Friday, 4 November 2011

What changes for the river

I went for a walk down by my local beck a few days ago and I got to thinking how the fauna of this part of the world has changed so much in the last half century,  I have lived hereabouts all my life.  The beck I fish now was my playground as a kid and I have seen all the changes over the last near 50 years.  I have always been bit of a bird and animal watcher and one pocket in my fishing waistcoat always carries a tiny pair of roof prism bins.... Anyway when I was out the other day I saw Grey squirrels by the gang load. I saw signs of the resident otter and several roe deer and walked by a couple of active badger setts, what I didnt see was much in the way of bird life. 

Now when I was a kid I remember that the woods around here didnt hold a single squirrel nor did they have any deer and badgers were a real rarity.  As for otters they were something you saw at a zoo or in books,  but the woods were full of birdlife and the little local beck side was alive with smaller finches and stuff. Now when you can see the hedgrows through the balsam and the bloody giant hogweed they seem deserted  apart from collared doves and magpies ,  even the bands of starlings so common in the past would be a welcome sight again.  In the countryside around we have buzzards in abundance and even Peregrines nesting on the castle headland but the small stuff has a tiny population compared to the past. 

As for the beck itself well that has changed to.  I can remember seeing the banks black with the elver runs that used to come upstream in that strange annual ritual.  I could not have imagined that such super abundance could dissapear completely. In the wider picture we have signal crayfish invading and now the bloody killer shrimps.  I bet we see a lot more of those in the years to come. 

We seem to continue to develop a worrying unbalanced ecology where the in vogue stuff gets supported and helped but in the process damages the rest of the system and dominant species continue to overun the rest. The ecology that had some sort of natural balance is dissapearing as fast as ever.  We hear on the news the RSPB are hailing record numbers of birds of prey.  Other bodies praise the rise in the otter population, and whilst  the birds of prey are now abundant and the Otters which are nice to see are becoming a problem in some areas.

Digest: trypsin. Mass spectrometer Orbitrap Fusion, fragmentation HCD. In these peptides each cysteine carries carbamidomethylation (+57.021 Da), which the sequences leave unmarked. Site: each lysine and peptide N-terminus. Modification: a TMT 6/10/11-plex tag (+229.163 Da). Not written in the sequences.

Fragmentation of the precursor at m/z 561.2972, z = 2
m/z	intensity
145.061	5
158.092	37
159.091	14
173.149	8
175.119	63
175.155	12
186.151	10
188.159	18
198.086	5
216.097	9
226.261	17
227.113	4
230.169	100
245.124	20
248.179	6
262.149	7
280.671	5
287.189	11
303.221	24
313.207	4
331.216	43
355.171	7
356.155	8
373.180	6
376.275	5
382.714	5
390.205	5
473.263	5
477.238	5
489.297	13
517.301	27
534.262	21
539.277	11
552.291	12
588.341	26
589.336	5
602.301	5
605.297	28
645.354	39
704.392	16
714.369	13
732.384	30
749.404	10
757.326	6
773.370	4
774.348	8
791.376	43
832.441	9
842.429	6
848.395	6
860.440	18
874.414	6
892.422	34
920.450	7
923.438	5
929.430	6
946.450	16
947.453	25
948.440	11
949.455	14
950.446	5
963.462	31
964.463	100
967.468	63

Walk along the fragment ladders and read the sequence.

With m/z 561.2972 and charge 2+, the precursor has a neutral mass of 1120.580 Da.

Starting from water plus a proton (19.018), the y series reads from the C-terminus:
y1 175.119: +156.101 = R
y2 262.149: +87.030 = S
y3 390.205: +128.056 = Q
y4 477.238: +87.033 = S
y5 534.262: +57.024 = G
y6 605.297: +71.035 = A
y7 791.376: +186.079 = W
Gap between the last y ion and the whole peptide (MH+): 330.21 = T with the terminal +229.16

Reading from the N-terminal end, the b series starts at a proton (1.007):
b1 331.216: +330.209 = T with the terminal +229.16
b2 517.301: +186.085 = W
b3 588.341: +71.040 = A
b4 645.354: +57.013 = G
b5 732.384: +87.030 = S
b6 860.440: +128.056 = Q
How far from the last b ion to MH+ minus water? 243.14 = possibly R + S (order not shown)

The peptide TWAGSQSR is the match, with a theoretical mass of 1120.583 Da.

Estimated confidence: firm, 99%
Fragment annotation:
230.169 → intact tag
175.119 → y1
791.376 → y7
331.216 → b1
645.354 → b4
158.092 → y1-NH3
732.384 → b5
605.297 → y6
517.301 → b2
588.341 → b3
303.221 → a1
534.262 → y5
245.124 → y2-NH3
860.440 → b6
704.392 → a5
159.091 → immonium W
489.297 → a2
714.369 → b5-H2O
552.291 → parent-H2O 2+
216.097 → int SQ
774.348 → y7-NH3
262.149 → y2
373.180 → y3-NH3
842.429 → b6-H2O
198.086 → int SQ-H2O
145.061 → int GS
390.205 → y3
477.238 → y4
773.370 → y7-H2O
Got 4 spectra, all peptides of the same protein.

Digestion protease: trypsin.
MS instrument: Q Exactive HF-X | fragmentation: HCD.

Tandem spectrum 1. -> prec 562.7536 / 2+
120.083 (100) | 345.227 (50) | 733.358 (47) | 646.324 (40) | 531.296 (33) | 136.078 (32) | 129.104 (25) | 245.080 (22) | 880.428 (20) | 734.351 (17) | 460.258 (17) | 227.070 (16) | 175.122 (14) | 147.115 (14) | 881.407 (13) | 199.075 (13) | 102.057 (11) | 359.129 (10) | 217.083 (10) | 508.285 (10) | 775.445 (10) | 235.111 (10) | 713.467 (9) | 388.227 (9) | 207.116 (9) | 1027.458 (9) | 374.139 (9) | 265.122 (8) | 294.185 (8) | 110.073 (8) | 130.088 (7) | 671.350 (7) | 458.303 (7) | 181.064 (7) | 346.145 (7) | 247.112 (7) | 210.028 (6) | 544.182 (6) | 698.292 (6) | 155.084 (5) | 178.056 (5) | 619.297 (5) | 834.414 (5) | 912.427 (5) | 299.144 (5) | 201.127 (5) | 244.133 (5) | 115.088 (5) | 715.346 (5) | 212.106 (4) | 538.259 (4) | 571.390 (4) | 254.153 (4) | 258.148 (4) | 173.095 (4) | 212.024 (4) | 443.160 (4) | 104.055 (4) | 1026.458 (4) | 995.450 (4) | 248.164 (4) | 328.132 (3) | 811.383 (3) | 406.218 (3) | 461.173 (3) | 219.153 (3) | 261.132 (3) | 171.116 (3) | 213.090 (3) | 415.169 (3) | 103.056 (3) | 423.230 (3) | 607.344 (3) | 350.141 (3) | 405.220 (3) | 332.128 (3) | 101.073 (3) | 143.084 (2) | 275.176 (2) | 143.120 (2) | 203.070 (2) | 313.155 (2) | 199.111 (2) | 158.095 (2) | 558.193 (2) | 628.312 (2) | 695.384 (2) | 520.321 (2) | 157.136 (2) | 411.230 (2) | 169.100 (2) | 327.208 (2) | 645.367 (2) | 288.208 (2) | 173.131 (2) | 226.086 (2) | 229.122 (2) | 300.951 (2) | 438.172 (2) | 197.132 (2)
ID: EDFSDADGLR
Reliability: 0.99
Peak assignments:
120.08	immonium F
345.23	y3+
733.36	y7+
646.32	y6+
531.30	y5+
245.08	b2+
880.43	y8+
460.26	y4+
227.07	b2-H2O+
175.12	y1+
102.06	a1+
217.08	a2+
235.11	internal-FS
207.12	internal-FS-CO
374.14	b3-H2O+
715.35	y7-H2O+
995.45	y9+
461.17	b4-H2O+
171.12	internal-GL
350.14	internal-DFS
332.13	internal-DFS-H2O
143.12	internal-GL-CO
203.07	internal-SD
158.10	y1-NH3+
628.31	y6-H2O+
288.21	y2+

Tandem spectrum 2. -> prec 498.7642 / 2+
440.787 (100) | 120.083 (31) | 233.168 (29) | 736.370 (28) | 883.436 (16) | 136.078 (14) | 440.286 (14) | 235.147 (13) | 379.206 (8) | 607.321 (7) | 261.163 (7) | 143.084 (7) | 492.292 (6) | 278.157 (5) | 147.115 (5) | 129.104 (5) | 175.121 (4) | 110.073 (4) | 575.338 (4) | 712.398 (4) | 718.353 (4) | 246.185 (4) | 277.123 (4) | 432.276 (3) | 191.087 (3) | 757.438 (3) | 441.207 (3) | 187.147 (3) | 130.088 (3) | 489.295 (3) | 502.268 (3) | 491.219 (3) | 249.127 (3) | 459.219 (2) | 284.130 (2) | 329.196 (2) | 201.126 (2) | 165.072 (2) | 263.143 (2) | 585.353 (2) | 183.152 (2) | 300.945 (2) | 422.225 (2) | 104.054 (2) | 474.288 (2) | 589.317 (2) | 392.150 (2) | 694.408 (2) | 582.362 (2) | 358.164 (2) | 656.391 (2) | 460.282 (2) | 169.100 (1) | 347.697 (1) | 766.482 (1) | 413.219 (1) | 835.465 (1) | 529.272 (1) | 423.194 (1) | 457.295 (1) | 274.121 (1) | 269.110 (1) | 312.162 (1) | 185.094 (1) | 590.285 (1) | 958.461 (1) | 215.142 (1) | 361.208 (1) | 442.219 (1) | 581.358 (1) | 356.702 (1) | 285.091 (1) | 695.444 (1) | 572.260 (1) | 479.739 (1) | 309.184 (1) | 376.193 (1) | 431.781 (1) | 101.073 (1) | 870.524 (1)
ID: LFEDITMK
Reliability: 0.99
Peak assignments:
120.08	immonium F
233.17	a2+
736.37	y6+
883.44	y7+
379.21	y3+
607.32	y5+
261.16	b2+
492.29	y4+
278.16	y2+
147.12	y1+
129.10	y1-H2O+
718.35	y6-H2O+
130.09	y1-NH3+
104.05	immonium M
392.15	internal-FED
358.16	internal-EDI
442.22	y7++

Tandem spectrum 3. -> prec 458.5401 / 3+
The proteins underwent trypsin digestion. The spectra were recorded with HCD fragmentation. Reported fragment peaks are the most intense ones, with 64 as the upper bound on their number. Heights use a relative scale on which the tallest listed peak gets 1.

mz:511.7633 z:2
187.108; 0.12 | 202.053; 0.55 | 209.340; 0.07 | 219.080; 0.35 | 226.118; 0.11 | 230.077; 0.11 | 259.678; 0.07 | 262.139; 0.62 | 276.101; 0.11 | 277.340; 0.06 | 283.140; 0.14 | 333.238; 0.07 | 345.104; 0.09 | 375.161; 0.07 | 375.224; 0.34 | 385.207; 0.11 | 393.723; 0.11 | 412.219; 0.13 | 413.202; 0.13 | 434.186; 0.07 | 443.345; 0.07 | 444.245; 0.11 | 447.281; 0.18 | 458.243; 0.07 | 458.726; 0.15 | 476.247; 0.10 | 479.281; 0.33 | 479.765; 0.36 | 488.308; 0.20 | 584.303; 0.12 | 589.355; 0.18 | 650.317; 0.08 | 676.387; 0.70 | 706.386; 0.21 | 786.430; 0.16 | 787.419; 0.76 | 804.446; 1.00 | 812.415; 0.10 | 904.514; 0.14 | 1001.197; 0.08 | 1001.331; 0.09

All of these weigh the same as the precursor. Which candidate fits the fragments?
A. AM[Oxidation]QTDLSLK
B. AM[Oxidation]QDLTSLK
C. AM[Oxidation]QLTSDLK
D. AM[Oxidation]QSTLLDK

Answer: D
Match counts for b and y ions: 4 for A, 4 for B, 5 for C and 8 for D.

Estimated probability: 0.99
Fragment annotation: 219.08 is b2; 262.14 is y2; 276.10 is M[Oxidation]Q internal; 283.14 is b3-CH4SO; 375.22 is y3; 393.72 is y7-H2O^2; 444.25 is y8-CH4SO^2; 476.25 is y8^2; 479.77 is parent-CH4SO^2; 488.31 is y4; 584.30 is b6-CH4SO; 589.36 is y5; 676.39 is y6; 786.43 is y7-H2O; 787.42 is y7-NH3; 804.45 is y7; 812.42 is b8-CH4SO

I am not suggesting that wholesale culling should take place , but until we as a society accept that we do live in a managed enviroment and manage it properly , that is all of it not just the bit that we are been monitored and KPId on . Then it will continue to be a cock up.    In some ways we have come so far rivers now appear to be clean and the industrial pollution problems are dissapearing , Instead we have hidden dangers, fertiliser run of and the effects of hormones from the birth control pill that now get into the rivers.  Or whats left of so many after abstraction of ground water to water mono culture plants and wash more fertiliser into the rivers.

I know this was just a rant and offers no solutions but it worrys me what sort of a world we will leave for future generations and I see no sign that anyone is willing to grasp the whole bloody nettle they just want to hold on to their particuler leaf whilst the root of the plant may be dying,......



Unknown said...

Scary that low water Andy. My trout will be swimming in gravel soon if the winter rain does not come soon?

Kiwi said...

You may think your "rant" offers no solutions but it shows that you care. Thats the first step. The second step you have also taken...your post is a warning, a call to arms, and a step in the right direction. More education for those who are unaware of the dangers is needed. The next and most important step is to act based on our best understanding of what is not only good for us and future generations but what is good for the world as a whole. There are many times I feel EXACTLY the same way as you. Keep "ranting" bring attention to what is important.

e.m.b. said...

I whole-heartedly agree with your rant, Andy. It's very frustrating when people can't see the big picture, like you say...and want to save only what they care about (the cute, fuzzy or obviously amazing creatures) and forget that it takes the entire ecosystem being healthy to do this.

Thanks for this post.

Regular Rod said...

Those signal crayfish, with their eating up of all the cased caddis larvae, if we don't eradicate them soon will be responsible for the extinction, at least locally, of not just the cased caddis flies but of all the creatures that rely on them such as Daubenton's Bats and we will see a big drop in the numbers of dippers too...

Regular Rod